By Eric Schweibenz
On September 26, 2012, ALJ Theodore R. Essex issued Order No. 17 denying Complainant Graphics Properties Holdings, Inc.’s (“GPH”) motion to take certain discovery from third party Qualcomm, Inc. (“Qualcomm”) after the close of fact discovery and to seek permission to supplement its initial expert report to incorporate discovery provided by Qualcomm upon completion of Qualcomm depositions in Certain Consumer Electronics and Display Devices and Products Containing Same (Inv. No. 337-TA-836).

According to the Order, GPH sought discovery from Qualcomm relating to infringement because Qualcomm is the supplier of the microprocessor chipsets that are incorporated into the accused products.  GPH argued for an extension of fact discovery on the grounds that despite good faith efforts by Qualcomm and continued negotiations between GPH and Qualcomm, GPH was unable to complete review of the source code produced by Qualcomm and has yet to schedule the depositions of designated Qualcomm employees.  GPH further asserted that it was not to blame for the fact that Qualcomm did not timely produce discovery or that Qualcomm cannot fully comply with the June 2012 subpoena in time for GPH to make use of the discovery in its initial expert report (which GPH sought permission to supplement within ten days of completing the deposition of Qualcomm witnesses).  Respondents countered that GPH did not demonstrate good cause to justify the extension or supplementation of its expert report because GPH failed to act diligently in obtaining discovery from Qualcomm, and because the delay was the result of GPH’s own litigation strategy.  Respondents also argued that they would be prejudiced by the relief sought by GPH since it would effectively permit GPH to continue to withhold its infringement contentions and modify its expert reports after seeing Respondents’ own expert reports, and because it would leave Respondents with less time to prepare their own rebuttal reports.  Respondents also noted that GPH had already received almost 29,000 pages of Qualcomm documents.  The Commission Investigative Staff did not oppose the motion.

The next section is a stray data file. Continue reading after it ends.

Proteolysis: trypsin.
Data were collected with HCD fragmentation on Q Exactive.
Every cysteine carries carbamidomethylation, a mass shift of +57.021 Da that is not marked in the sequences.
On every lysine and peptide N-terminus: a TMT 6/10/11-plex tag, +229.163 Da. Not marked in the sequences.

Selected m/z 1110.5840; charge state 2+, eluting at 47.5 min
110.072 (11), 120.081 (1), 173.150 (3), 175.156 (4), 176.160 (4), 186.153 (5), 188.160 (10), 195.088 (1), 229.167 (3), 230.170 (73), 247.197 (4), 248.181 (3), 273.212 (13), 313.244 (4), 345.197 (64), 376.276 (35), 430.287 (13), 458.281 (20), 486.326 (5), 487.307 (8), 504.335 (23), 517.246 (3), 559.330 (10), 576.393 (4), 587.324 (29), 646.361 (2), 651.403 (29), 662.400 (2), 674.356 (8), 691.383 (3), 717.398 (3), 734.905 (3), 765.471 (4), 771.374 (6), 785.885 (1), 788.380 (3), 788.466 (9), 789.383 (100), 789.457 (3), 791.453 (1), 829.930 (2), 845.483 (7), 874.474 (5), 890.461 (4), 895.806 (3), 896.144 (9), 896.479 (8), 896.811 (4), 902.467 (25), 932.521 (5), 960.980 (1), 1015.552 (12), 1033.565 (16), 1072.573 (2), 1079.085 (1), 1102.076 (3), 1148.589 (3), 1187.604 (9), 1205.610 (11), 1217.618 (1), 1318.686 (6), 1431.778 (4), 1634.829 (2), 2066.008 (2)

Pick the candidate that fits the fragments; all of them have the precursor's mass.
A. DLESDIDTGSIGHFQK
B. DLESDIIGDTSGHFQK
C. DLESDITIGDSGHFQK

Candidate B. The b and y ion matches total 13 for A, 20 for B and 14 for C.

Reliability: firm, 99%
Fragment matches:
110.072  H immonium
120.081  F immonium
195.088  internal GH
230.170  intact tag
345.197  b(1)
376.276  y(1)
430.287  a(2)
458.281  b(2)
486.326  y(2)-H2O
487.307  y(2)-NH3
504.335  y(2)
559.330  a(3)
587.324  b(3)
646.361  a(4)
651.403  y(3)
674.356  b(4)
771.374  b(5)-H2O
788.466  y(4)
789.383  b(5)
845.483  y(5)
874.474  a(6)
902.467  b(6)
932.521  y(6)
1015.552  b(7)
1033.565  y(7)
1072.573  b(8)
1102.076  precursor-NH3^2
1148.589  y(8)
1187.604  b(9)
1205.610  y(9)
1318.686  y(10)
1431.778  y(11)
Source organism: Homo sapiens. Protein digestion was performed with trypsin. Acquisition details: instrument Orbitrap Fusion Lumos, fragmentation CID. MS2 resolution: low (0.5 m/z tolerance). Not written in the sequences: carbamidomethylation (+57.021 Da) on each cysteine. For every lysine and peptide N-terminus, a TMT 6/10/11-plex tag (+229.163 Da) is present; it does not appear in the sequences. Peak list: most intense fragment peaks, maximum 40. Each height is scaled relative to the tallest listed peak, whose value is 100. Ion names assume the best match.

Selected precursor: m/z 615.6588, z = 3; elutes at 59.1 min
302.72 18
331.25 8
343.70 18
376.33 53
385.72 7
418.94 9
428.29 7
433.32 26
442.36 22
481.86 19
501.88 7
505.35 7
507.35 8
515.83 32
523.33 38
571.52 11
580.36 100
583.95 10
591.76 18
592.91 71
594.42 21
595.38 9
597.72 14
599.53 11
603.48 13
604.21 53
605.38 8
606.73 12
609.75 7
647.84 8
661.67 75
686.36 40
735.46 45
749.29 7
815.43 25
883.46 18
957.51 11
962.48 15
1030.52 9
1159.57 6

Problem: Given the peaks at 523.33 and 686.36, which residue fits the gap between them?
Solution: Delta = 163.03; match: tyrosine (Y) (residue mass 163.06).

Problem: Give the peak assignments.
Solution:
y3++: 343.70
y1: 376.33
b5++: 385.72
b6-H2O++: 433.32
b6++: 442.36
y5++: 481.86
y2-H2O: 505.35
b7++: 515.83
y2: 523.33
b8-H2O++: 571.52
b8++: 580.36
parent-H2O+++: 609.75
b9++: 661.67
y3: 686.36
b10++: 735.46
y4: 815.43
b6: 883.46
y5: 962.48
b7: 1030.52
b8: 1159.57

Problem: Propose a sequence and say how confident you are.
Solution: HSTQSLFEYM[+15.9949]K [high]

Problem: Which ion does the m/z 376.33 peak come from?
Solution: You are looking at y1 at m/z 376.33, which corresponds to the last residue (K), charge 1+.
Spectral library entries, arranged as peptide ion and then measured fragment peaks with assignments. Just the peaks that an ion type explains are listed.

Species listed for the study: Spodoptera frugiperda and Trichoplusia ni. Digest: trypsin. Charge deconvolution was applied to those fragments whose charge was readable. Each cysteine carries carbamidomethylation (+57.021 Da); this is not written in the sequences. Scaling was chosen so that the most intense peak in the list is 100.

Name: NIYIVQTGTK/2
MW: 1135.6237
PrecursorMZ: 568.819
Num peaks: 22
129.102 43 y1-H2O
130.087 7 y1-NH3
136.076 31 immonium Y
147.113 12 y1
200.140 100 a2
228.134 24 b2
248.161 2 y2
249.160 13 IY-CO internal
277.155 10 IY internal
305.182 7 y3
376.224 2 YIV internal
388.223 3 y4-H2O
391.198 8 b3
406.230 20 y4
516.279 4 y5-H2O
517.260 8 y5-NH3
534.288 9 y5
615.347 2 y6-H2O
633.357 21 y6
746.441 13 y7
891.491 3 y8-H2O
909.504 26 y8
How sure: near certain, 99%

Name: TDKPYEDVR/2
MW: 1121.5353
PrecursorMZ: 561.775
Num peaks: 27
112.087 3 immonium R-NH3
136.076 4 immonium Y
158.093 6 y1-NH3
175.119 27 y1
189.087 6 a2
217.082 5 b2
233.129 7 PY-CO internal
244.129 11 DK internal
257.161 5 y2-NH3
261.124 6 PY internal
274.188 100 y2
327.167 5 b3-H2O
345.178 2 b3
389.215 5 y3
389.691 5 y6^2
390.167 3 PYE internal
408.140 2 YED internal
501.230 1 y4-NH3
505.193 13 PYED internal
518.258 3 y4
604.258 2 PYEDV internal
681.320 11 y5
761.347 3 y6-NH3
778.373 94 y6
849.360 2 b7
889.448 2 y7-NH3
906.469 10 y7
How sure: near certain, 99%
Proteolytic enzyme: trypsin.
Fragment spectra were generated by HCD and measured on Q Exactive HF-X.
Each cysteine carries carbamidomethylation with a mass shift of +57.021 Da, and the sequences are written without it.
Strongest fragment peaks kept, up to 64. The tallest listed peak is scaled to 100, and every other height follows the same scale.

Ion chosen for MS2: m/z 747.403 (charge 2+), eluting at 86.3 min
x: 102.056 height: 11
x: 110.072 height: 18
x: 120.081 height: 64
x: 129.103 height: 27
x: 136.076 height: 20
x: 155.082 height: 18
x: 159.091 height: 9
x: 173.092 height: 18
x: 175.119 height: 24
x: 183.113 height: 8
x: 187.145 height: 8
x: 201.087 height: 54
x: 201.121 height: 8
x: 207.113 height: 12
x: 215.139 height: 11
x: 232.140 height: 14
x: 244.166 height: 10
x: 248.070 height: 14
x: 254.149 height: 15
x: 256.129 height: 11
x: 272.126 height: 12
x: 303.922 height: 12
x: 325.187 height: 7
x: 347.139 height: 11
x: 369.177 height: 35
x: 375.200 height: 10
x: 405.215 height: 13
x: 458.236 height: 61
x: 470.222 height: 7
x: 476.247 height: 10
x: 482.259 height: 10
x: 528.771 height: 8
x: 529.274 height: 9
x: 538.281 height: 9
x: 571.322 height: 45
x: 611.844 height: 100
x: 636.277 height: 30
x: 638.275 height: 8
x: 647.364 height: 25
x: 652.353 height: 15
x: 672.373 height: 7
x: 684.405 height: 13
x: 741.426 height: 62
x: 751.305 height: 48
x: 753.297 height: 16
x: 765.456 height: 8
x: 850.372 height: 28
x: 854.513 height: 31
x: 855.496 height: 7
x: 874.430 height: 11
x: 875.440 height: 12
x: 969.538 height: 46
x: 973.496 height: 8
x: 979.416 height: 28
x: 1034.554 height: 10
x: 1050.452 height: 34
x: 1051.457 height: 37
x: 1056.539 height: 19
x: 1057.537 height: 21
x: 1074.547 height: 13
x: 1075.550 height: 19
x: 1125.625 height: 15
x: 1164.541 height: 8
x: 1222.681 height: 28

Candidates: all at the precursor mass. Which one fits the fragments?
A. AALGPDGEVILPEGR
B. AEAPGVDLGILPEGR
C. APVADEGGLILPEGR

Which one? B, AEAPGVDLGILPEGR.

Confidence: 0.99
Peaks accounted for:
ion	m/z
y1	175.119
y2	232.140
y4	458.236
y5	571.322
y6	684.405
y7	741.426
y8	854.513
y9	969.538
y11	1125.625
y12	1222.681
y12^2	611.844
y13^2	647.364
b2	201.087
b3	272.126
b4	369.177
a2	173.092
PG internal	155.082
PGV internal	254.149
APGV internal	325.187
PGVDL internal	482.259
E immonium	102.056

ALJ Essex agreed with Respondents that GPH did not act diligently in seeking to obtain discovery from Qualcomm, finding that GPH knew that discovery from Qualcomm would be necessary as early as November 2011 when it filed its complaint containing infringement analysis based partly on Qualcomm chipsets.  The ALJ also found GPH’s reason for not subpoenaing Qualcomm until June 2012 – protracted negotiations over protective order addendums covering Respondents’ source code – inadequate.  Finally, ALJ Essex stated that allowing GPH to supplement its initial expert report would unfairly prejudice Respondents because it would give GPH the unfair advantage of additional time.  Accordingly, ALJ Essex denied GPH’s motion.